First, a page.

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Evolution of Six Sigma

Six Sigma is a business-driven methodology that provides an organization with tools and techniques enabling them to eliminate defects, improve quality and reduce variations. This in turn helps the organization make its business processes more consistent, effective, and efficient. Though initially Six Sigma was developed for the betterment of manufacturing industries, its concepts are now utilized and employed by many other industries as well. It is also to be noted here that the implementation of Six Sigma not only benefits the organization but also its employees and customers.

Even though the study of Six Sigma is relatively new, its roots can be traced back to the 16th century. The concept of Six Sigma started during the time of ‘Industrial Revolution’, when Eli Whiteny, an inventor, introduced the idea of interchangeable parts also known as the ‘Uniformity System’, that emphasized on making products that can be quickly adopted by other facilities, thus preventing wastage of time and cost. This idea was adopted by Henry Ford, who integrated it into his manufacturing process. In 1913, he introduced his automobile lines which marked the beginning of ‘Lean Manufacturing’. This era can be marked as ‘The Period of Revolution’.

Before the 19th century, Six Sigma was just a concept, a theoretical idea, but it gained its statistical importance when a mathematician named Carl Friedrich Gauss introduced ‘sigma (σ)’ to measure the shape of a Bell Curve also known as the Normal Distribution Curve. This curve gave the idea of variations in the process and it became an important tool for reducing defects and finding errors. Later, in 1924 Dr. Walter Shewhart developed a new tool called ‘control charts’ to show variability in a process. It was he who first introduced the ‘3σ’ hypothesis, which determined where the process needed to be improved in order to reduce defects, and it thus led to the beginning of statistical quality control in the process.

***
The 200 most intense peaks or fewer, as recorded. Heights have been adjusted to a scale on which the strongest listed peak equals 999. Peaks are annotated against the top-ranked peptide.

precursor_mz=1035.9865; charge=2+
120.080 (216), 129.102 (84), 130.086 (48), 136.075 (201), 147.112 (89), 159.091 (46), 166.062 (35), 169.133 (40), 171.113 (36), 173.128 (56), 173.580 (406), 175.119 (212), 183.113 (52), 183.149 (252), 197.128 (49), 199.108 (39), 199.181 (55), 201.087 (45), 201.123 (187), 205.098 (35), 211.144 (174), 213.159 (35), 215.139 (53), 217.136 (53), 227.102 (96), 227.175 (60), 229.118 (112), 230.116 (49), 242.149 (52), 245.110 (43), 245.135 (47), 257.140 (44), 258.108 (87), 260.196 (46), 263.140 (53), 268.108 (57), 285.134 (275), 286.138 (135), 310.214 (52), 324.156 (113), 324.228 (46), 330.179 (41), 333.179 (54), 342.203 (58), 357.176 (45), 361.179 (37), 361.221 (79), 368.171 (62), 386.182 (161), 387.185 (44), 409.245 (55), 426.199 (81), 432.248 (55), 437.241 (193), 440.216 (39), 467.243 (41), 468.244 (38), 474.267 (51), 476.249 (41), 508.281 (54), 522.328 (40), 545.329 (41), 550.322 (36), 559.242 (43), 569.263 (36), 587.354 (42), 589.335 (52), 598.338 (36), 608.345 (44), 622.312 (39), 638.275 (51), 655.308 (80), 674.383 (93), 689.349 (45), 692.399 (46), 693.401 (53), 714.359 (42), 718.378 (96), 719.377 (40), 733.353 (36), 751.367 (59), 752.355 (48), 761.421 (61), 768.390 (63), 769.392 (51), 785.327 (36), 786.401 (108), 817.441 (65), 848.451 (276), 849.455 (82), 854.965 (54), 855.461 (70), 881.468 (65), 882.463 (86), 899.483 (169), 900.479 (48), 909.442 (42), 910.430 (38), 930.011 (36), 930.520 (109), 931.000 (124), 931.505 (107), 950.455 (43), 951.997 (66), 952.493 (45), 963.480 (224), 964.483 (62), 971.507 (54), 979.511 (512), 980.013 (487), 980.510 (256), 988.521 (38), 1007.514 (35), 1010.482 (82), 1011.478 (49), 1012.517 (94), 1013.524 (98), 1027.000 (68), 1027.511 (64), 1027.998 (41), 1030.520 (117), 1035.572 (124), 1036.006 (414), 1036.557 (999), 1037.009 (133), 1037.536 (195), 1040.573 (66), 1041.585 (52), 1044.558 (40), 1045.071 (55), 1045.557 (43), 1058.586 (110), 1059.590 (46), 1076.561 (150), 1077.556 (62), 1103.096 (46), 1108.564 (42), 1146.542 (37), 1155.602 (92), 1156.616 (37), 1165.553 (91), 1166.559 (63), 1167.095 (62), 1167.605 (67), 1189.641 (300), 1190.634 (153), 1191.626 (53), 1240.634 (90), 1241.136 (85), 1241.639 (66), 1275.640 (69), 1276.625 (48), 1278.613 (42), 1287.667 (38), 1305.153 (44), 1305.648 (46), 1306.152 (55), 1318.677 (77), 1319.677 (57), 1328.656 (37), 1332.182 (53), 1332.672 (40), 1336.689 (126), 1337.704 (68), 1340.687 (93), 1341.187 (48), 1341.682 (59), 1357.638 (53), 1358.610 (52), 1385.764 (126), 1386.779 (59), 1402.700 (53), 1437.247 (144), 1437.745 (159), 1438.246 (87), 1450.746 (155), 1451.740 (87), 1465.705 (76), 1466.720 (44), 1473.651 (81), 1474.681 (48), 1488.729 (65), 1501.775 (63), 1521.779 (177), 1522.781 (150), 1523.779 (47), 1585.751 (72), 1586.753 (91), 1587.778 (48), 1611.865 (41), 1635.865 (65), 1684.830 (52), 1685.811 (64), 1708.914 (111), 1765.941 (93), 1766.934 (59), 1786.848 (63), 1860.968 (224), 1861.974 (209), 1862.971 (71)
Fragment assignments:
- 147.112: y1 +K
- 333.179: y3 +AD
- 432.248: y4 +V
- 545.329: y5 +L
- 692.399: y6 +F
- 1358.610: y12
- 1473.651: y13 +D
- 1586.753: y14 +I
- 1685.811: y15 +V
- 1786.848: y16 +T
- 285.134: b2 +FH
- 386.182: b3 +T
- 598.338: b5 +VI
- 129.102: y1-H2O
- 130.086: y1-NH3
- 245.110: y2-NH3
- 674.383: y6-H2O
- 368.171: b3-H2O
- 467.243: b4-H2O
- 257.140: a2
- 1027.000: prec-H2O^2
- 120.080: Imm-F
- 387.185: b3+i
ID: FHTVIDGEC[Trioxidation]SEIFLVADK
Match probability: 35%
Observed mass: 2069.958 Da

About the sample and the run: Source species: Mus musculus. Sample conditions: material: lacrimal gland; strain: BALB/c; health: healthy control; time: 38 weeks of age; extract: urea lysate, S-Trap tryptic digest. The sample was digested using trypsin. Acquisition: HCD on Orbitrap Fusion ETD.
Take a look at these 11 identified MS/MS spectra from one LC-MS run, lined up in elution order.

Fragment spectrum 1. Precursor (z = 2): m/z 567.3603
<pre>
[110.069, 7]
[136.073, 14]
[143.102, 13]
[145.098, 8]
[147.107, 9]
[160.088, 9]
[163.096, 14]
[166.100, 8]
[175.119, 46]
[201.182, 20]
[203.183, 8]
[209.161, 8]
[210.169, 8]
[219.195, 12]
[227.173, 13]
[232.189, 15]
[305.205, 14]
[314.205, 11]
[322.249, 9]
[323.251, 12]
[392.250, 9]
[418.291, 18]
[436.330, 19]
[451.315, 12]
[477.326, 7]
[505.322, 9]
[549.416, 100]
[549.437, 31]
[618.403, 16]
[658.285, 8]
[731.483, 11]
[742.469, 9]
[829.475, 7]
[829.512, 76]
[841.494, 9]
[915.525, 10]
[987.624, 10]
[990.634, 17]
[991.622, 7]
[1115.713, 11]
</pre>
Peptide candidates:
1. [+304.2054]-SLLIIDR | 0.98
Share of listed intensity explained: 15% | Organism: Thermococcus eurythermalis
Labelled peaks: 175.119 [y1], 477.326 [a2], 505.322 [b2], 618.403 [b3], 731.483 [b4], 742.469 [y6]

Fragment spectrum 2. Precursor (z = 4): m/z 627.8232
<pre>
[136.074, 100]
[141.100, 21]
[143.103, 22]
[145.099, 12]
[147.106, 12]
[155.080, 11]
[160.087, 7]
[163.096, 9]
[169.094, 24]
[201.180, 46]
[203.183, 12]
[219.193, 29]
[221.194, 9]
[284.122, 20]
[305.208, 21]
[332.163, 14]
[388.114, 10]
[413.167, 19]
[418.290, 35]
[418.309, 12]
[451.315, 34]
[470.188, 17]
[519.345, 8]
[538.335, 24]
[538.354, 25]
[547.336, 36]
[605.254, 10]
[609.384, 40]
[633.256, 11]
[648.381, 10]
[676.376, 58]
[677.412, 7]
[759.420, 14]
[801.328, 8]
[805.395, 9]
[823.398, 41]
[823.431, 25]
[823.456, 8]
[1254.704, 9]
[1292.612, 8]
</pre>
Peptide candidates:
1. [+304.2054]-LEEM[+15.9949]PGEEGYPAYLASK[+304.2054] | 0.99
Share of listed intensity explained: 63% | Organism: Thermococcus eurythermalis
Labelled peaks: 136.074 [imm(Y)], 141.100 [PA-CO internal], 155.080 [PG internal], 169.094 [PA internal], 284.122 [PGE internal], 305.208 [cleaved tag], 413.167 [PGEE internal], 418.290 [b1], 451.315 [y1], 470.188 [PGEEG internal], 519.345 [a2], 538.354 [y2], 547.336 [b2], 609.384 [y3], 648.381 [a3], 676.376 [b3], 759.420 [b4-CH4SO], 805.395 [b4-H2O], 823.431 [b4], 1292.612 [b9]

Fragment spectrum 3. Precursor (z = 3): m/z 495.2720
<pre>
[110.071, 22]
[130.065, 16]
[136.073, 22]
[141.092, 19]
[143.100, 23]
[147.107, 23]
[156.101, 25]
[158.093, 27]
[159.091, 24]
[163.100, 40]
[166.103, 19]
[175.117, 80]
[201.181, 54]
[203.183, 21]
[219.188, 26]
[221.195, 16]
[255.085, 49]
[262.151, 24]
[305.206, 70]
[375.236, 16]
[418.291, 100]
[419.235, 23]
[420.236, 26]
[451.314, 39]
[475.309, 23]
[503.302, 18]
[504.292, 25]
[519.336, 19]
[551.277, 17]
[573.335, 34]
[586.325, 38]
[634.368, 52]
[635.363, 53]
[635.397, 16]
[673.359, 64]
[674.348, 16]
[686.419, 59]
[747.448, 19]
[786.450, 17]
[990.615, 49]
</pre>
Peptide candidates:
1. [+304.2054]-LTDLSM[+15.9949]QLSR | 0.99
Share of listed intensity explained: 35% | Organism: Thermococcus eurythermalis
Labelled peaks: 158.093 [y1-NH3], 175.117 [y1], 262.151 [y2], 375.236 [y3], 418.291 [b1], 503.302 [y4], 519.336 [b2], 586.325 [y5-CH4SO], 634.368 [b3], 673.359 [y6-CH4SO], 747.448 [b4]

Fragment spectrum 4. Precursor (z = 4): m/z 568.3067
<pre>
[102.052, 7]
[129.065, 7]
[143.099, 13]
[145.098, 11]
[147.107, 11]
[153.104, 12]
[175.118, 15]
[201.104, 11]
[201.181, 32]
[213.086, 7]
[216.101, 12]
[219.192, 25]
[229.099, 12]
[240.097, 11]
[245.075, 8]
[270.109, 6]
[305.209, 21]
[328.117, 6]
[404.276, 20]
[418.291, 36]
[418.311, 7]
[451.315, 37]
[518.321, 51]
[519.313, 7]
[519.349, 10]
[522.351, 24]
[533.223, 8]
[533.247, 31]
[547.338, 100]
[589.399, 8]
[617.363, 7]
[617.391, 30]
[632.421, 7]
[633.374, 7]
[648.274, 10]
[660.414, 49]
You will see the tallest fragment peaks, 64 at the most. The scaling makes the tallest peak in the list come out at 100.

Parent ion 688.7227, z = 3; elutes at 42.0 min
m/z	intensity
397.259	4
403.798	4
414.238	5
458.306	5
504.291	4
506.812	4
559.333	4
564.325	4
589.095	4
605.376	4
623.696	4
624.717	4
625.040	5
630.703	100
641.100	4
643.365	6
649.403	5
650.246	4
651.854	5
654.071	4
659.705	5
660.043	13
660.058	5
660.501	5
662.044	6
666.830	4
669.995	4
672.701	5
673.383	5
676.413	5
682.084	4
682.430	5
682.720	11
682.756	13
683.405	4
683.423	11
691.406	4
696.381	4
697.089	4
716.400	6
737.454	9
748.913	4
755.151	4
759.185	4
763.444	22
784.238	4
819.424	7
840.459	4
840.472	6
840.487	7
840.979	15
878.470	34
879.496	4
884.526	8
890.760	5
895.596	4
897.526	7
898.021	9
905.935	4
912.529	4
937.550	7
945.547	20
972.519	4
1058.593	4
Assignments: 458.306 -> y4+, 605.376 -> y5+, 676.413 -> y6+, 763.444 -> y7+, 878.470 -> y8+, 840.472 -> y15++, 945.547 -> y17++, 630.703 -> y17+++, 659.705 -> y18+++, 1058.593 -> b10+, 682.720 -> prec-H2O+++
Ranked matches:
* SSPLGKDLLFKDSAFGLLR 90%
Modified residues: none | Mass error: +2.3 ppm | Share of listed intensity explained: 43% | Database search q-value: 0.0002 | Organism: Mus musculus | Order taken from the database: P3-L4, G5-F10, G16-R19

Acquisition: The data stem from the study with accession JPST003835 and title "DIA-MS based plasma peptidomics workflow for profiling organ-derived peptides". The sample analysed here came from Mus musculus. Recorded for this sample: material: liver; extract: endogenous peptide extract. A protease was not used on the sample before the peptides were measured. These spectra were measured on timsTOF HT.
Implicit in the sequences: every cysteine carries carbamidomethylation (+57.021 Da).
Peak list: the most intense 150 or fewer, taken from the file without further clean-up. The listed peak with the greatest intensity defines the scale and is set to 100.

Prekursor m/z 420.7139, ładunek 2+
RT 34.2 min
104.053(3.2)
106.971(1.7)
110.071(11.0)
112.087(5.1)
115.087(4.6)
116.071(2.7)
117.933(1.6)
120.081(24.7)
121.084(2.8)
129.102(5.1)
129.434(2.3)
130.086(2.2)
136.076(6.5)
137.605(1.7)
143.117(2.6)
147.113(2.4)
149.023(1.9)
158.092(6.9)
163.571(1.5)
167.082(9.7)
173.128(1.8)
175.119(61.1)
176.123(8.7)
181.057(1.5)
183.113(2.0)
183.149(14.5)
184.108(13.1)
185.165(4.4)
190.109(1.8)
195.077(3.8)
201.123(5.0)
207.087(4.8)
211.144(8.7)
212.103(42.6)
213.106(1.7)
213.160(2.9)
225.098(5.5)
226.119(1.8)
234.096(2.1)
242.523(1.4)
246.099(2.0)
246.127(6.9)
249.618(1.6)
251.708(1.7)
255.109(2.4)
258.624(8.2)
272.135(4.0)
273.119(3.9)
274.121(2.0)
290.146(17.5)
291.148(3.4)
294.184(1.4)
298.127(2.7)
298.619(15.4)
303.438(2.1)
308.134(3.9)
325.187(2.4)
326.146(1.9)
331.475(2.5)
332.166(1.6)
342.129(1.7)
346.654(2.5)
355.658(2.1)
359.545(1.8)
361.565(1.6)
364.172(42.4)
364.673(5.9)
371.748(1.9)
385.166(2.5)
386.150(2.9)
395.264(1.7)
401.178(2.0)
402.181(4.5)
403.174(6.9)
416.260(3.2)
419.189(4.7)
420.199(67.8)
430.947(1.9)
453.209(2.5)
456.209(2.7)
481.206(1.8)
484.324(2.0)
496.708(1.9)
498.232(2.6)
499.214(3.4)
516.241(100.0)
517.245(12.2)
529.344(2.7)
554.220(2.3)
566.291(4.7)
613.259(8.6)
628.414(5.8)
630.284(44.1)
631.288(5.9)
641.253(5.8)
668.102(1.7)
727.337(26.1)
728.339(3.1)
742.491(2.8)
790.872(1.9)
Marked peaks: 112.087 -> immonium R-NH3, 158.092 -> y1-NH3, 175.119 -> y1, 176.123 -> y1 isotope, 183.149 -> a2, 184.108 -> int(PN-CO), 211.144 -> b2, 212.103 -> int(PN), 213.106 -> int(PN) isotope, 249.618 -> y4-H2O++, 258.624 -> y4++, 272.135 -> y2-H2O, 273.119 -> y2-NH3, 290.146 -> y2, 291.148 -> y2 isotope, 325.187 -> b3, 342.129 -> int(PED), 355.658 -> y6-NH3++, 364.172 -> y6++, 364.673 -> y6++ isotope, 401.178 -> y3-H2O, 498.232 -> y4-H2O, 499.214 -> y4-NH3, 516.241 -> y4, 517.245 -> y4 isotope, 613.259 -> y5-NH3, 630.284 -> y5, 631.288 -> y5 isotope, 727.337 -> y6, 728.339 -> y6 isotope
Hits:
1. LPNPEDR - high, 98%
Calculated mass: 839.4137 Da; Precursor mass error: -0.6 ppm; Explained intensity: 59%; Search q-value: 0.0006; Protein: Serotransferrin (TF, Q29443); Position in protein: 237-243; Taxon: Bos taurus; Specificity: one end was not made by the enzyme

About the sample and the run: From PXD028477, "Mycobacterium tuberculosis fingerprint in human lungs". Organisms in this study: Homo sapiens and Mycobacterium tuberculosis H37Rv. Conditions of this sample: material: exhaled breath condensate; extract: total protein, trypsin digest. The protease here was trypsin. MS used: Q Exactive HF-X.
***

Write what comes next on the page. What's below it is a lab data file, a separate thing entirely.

However, it was during 1980’s that two engineers Bill Smith and Mikel Harry of Motorola Company introduced a well-defined concept of Six Sigma that created a link between reducing defects and quality improvement. Thus, from a problem-solving tool, Six Sigma quickly evolved into a quality strategy tool. This phase of Six Sigma can be marked as ‘The Period of Evolution’. It is to be noted here that, it was Bill Smith who first coined the term Six Sigma, and he is also known as the father of Six Sigma. Now, the next phase called, ‘The Period of Adaptation’, began when other companies started adopting Six Sigma methodology after it paved way for Motorola’s success. However, Six Sigma gained global recognition when General Electric’s CEO Jack Welch centered all his focus on implementing Six Sigma methodologies to improve business processes within GE.

The Six Sigma methodology that we know today, underwent numerous other phases and changes, and it ultimately turned into one of the most important factors for success in many industries and business processes.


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